947HOW OVERPRESSURE AND DIAGENESIS INTERACT IN SEDIMENTARY BASINS - CONSEQUENCES FOR POROSITY PRESERVATION IN HPHT RESERVOIR SANDSTONES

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HOW OVERPRESSURE AND DIAGENESIS INTERACT IN SEDIMENTARY BASINS - CONSEQUENCES FOR POROSITY PRESERVATION IN HPHT RESERVOIR SANDSTONES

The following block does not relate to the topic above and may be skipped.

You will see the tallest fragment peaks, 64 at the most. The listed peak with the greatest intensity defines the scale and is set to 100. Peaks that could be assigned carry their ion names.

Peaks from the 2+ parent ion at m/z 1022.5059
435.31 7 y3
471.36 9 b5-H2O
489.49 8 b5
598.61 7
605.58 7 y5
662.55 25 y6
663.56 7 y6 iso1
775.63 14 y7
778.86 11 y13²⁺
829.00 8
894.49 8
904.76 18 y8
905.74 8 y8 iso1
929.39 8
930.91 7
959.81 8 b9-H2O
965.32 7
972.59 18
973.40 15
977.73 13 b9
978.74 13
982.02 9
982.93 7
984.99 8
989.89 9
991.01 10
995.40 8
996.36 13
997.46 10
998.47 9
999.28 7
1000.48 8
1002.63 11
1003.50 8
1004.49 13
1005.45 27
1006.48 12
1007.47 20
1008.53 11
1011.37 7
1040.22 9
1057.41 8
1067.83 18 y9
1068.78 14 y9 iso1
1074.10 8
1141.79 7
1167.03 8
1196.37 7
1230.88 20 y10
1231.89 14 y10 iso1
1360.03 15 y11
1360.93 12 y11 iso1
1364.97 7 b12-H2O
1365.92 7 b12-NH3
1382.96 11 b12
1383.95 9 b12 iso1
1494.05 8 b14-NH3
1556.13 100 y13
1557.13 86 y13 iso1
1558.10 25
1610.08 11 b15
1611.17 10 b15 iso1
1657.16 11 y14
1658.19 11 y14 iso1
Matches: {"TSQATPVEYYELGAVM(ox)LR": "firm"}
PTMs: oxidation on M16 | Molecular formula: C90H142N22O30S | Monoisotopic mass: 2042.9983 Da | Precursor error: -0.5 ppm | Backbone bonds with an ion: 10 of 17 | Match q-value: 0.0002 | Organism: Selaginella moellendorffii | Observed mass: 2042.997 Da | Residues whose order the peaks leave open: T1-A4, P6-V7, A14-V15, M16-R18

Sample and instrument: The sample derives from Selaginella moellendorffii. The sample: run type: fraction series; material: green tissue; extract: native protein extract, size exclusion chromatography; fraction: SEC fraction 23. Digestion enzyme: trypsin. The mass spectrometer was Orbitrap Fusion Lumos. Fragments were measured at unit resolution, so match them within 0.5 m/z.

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  97 - OR - 07 INDONESIAN PETROLEUM ASSOCIATION Proceedings of the Petroleum Systems of SE Asia and Australasia Conference, May 1997 HOW OVERPRESSURE AND DIAGENESIS INTERACT IN SEDIMENTARY BASINS - CONSEQUENCES FOR POROSITY PRESERVATION IN HPHT RESERVOIR SANDSTONES Ma ,J. Osbome* Richard E. Swahrick ABSTRACT This paper critically examines the link between diagenesis <and overpressure, how diagenetic reactions may prodrice overpressure, and conversely, how overpressure may influence diagenetic reactions. These questions are important, because they may hold a key LO predicting overpressure and reservoir porosity in sedimentary basins. Our results are summarised below: Effect of diagenetic reactions on overpressum Smectite dehydration is unlikely to be a primary cause of overpressuring in sedimentary basins, because the volume of fluid released is small, and dehydration is dibited by the build up of pressure. In addition, the exact reaction involved In the smectite to illite trapsition is not presently known. Thus it is not certain that there is an actual volume increase during the transformation. Quartz cementation is also unlikely to be a direct cause of overpressuring or underpressuring, because extensive cementation/dissolution requires an open systeim in which fluid is free to move and dissipate abnormal pressures. By contrast, the transformation of gypsum to anhydrite can potentially generate a fluid pressure significantly in excess of overburden pressure, depending on the rock permeability. The existence of basin-wide diagenetic pressure seals remains unsupported by direct evidence. Effect of overpressure on diagenetic reactions Overpressuire inhibits pressure solution, and retards the development of late diagenetic quartz overgrowths, helping to preserve high porosities in reservoir sandstones during deep burial. The rate of quartz University of Durham growth is fastest under conditions of high effective stress. INTRODUCTION Considerable technical problems are encountered when drilling in HPHT (High Pressure High Temperature) areas, for example, unexpectedly high overpressure and highly variable reservoir quality. The main causes of overpressure in such areas ar~likely to be disequilibrium compaction and gas generation (Osborne & Swarbrick, 1997; Swarbrick & Osborne 1997). Diagenetic mineral reactions have also been proposed as a source of overpressure, plus growth of diagenetic minerals will act to change rock permeability, influencing the rate of overpressure build up. Overpressure may exert a control on diagenetic mineral reactions and sediment compaction, with important consequences for porosity evolution in reservoir sandstones. This paper critically examines rhe link between diagenesis and overpressure; (1) how diagenetic reactions may produce overpressure, and (2) conversely, how overpressure may influence diagenetic reactions. These questions are important, because we need to know both the srcin of the overpressure and how overpressure may control reservoir quality in HPHT sandstones. Answering such questions may hold a key to predicting overpressure and reservoir porosity in sedimentary basins. EFFECT OF DIAGENESIS ON OVERPRESSURE Smectite dehydmtion Smectite is a common detrital mineral in shales, and contains abundant interlayer water in its crystal structure. The water released during simple dehydration is thought to result in overpressuring, 947  © IPA, 2006 - Proceedings of an International Conference on Petroleum Systems ofSE Asia and Australasia, 1997  948 because some of the interlayer water molecules are arranged in a denser packing than those of ordinary water. Thus when the interlayer water is expelled to become pore water, there is an expansion in volume, and abnormal pressures will result from the density change. Authors have proposed that the dehydration is staged in two (Powers, 1967) or three pulses (Burst, 1969) From 'thermodynamic considerations, Colton-Bradley, (1987) calculated that in highly overpressured rocks (effective stress approaching zero), smectite ss stable as two or three water layer complexes at temperatures of <200 C. Under conditions of high effective stress, one water layer is expelled at temperatures of <6OoC, loss of a second water layer occurs at 67-8loC, and expulsion of the last layer requires much higher temperatures of 172-1 92°C (Colton-Bradley, 1987). Hence, for typical temperatures in sedimentary basins, smectite dehydration is only likely to occur under conditions of high effective stress. Development of overpressure in low permeability shale would actually inhibit smectite dehydration, casting doubt on its validity as an overpressuring mechanism. Release of water cannot cause pore pressure increase unless there is an expansion in volume associated with the process of dehydration. Smectite dehydration could possibly lead to overpressure because there is an expansion of the interlayer water on expulsion, because interlayer water density is greater than that of the bulk pdrewater (Colton-Bradley, 1987). Bruce (1984) calculated that dehydration could theoretically produce an increase in the amount of pore water present by up to 6.6 weight . The maximum volume expansion associated with smectite dehydration can be calculated if the volume and density of the water layers are known. Assuming that the solid proportion of the rock is initially 100 smectite, it is possible to calculate that at each dehydration stage about 10 water is released as a proportion of the total rock volume (Osborne & Swarbrick, 1997). However, although -10 volume YQ water is released at each dehydration stage, this will not lead to overpressure if the crystal structure of smectite compacts by a similar amount, and there is no overall expansion in volume. Calculations indicate that the overall increase in volume associated with simple dehydration is only a maximum of 4.0 volume%, with the water release occuring in three pulses of -1.3 volume% (Osborne & Swarbrick, 1997). Decreasing the geothermal gradient will increase the depth at which dehydration occurs, but will not greatly affect the volume of fluid released. Unless the rock is perfectly sealed, such small volume expansion will not generate significant overpressure, however the transformation of solid into liquid will modify the rheology of the mudrock, and this, in turn, may generate overpressure due to disequilibrium compaction. Smectite to illite transition Release of structurally bound water from smectite could also occur during its transformation to illite, by the addition' of A1 and K ions, and the release of Na, Ca, Mg, Fe, Si ions plus water. The general form of the reaction is: K-feldspar + Smectite ===> Illite + Quartz+ Water. In the Gulf Coast of the U.S.A., there is a broad correlation between the onset of overpressuring and the smectite to illite transformation (Bruce, 1984), but this does not prove that the reaction produces the abnormal pressures. In the low geothermal gradient, highly overpressured environment of the Caspian Sea, for example, there is no change in the smectite-illite ratio down to 6.0 km (96 C, Bredehoeft, t al. 1988). hence the transition is not necessary for overpressuring to occur. The amount of water released is difficult to ascertain because the exact nature of the numerous reactions involved are not yet clear (Ahn & Peacor, 1986). The overall volume change and the amount of water released by the reaction varies widely depending on which hypothetical reaction is used in the calculation, the molar volume of smectite, and whether ions are assumed to be exported from the system or not. If all the reactions occur in a closed system (i.2. no ions are exported or imported), there is an overall volume decrease of -25% for the reaction of Hower et alls, and a volume increase of -14% for Boles & Frank's. Ten possible smectite to illite reactions reported in Osborne & Swarbrick (1997), and volumetric calculations using those reactions indicate either volume increases of 0.1 to 4.1%, or volume decreases of 0.7 to 8.4%, during the transformation. Because of the uncertainty in the exact reaction volumetrics, and our lack of knowledge about the permeability of mudrocks in the subsurface, it is not possible to entirely discount the smectite to illite reaction as a cause of overpressure in smectite nch lithologies. However, Audet (1995) has shown that the amounts  949 of overpressure from clay diagenesis remain small relative to disequilibrium compaction even under the most favourable conditions. Another potential consequence of the mineral transformation from smectite to illite is the sealing effect produced by the release of Si, Ca, Fe and Mg ions. Boles & Franks (1979) suggest that the ions released froim the shales can migrate into adjacent sandstones imd precipitate quartz, chlorite, ankerite and calcite lcements. This cementation at the shale- sand contact would help to retain pore waters within the shales. Freed & Peacor (1989), however, have argued that the coincidence of overpressure near the depth of the smectite to illite transformation results from a reduciion in the permeability of the shales, by the formation of illite packets within the smectite. The transformation of srnectite to illite clay may also be accomp,anied by changes in the physical characteristics. of the sediments. First, the collapse of the smectite clay framework and the release of bound water influences the compressibility of the sediment. If the rock is made more compressible, and the overburden induces more compaction, the newly released water must be expelled from the rock. If the permeability acts to retain the fluid, overpressure results, i.e. disequilibrium compaction induced by mineral dehydration. Gypsum to anhydrite transition The reaction of gypsum transforming to anhydrite is thought to be an important mechanism to generate changes in pore pressure in evaporite sections. The reaction is CaS0,.2H20 ----> CaSO, + 2H,O, and will liberate 39% water by volume. The primary controls on the reaction are the activity of water in the pore- fluid, temperature and pressure (Jowett t a1. 1993). In hydrostatic pressure conditions, where fluid IS free to escape from the rock, the reaction will occur at 40- 50 C, the water released will be dissipated by fluid movement, and no overpressure will result (Jowett et a/. 1993). However, in impermeable conditions, pore pressures maiy increase, and further conversion of gypsum to anhydrite will be inhibited until slightly higher temperatures are reached (60°C; Jowett t al. 1993). The amount of overpressure will depend on the permeability of the surrounding rocks, Hanshaw & Bredehoeft 1968) has calculated that hydraulic conductivities must be as low as lo-'' cmls for the mechanism to be effective. Only very tight shales and evaporites have hydraulic conductivities of this magnitude. The reaction will typically occur during shallow burial (low temperatures, 40-60°C), and is unlikely to be responsible for overpressures that occur at great depth, unless the basin has an anomalously low geothermal gradient. Diagenetic seals Cementation to form pressure seals which now mark the top of the overpressure zone was suggested by Hunt (1990). However many instances of diagenetic seals reported in the literature remain speculative, as no evidence from rock core or cuttings is available to confirm their existence. Many pressure seals described in the literature are clearly lithological rather than diagenetic in srcin, although diagenesis can clearly modify the sediment permeability (Swarbrick & Osborne, 1995). One instance where petrographic evidence does support the idea of diagenetic seals is discussed by Weedman t a/. (1992). The seal is a highly compacted sandstone (up to 60m thick) showing extensive pressure solution and fracturing of detrital grains. The seal occurs at considerable depth (-5 600m TVD). Weedman et a/. suggest that highly focussed corrosive fluids created a zone of secondary porosity which subsequently compacted to form a seal below which overpressure developed. Sandstones below the seal are presently overpressured and less compacted than sandstones above the seal: Drzewiecki et al. (1994) describe diagenetically banded dolomite and quartz cemented seals occurring in sandstones at the top of overpressured compartments in the Michigan basin, U.S.A. The srcin of such banded seals remains uncertain, but pressure solution is an important process in their formation (Shepherd et al. 1994). Silica budgets for these seals indicate that more silica was released by pressure solution than is present as cement, hence silica has been exported by fluid movement (Shepherd et al. 1994). Silica export implies open system conditions, and hence hydrostatic pore pressures, at the time of seal formation. Pressure solution will proceed most rapidly under conditions of high effective stress (low overpressure). Seal formation is likely to pre-date overpressure build up Banded diagenetic seals have only been reported from very old (Ordovician) basins, suggesting they may take considerable periods of geological time to form.  95 0 In summary, banded diagenetic seals are unknown in young, rapidly subsiding basins, but may occasionally occur in very old basins. Most seals described in the literature are clearly lithological in srcin, with diagenesis playing only a secondary role in permeability redultion. The limited evidence currently available suggests that diagenetic seals pre-date overpressure build up. Quartz cementation s a cause of ovelpmsure Bjorkum & Nadeau, (1996) have proposed that quartz cementation in reservoir sandstones encased within low permeability lithologies can be a direct cause of overpressure within the sandstone. The model requires chemical compaction at stylolites within the sandstones, resulting in a net thickness reduction,' at the same time silica released by dissolution reprecipitates in the adjacent pore space as quartz cement, also resulting in a net decrease in porosity. In a perfectly sealed and incompressible rock, this decrease in porosity could cause a massive increase in fluid pressure; precipitation of 2.0 volume% quartz cement could increase pressures by -8OOOpsi, sufficient to blow the rock apart at depths <16OOOft (4900m) The problem with this model is that surrounding seals would require great thickness and extremely low permeability to prevent fluid movement and pressure dissipation from the sandstones. Hence this mechanism is considered an unfeasible source of overpressure unless impermeable seals (e.g. evaporites) encase the sandstones. EFFECT OF OVERPRESSURE ON DIAGENESIS Chemical compaction Overpressuring is likely to inhibit quartz cementation where the major source of silica is from pressure solution, because when pore pressure increases effective stress decreases, reducing the stress at grain contacts. Fluid inclusion studies of quartz cements in North Sea oilfields (Swarbrick, 1994) supports quartz precipitation at near hydrostatic conditions. Alternatively, quartz cementation may be temperature related and increase with depth of burial, regardless of overpressure (Walderhaug, 1994). To test this hypothesis, petrographic, petrophysical and fluid inclusion data were compiled from Fulmar Formation reservoir sandstones in 6 oillcondensate fields in the UK North Sea with highly variable pressure states and depths of burial. In these deeply buried reservoirs small volumes (average 3.0 ~01%) f macroquartz cement are found as overgrowths on detital quartz grains. Below 3000m, macroquartz cement abundance does not increase with present day depth of burial, suggesting that quartz cementation is not strongly temperature controlled. By contrast, there does appear to be a relationship between quartz abundance and effective stress in reservoirs buried to depths of 4-6km. This relationship between high effective stress and high quartz overgrowth abundance can be explained if pressure solution at grain contacts is the source of much of the cement. Pressure solution could be inhibited by build-up of overpressure (low effective stress), hence explaining why there is relatively little quartz cement in HPHT reservoirs compared to reservoirs which are only slightly overpressure In order to test this hypothesis, the source of the quartz cement was investigated * using cathodoluminesence on a scanning electron microscope. The amount of quartz cement and the amount of pressure solution accurately quantified for sandstones in two wells,. one of which was highly overpressured, the other slightly overpressured. From Figure 1 it can be seen that pressure solution can supply much of the quartz in the sandstones from these two wells. Note that more quartz cement occurs in the slightly overpressured well compared to highly overpressured well. However, three samples have more quartz cement than can be supplied by pressure solution alone. These samples are sandstones which are immediately adjacent to siltstones. Petrographic examination of these siltstones indicates they contain highly sutured quartz grains surrounded by clays and micas, suggesting quartz grains have undergone extensive pressure solution. Further information about the srcin of the quartz overgrowths can be obtained using fluid inclusion microthermometq. Typically, the homogenisation temperatures in each sample span a temperature range of about 40°C, and often have values approaching present day reservoir temperature, based on palaeotemperature gradients of 35-40°C/km, suggesting that the quartz must have formed during deep burial, at relatively high temperatures.. If the fluid inclusion temperature data are combined with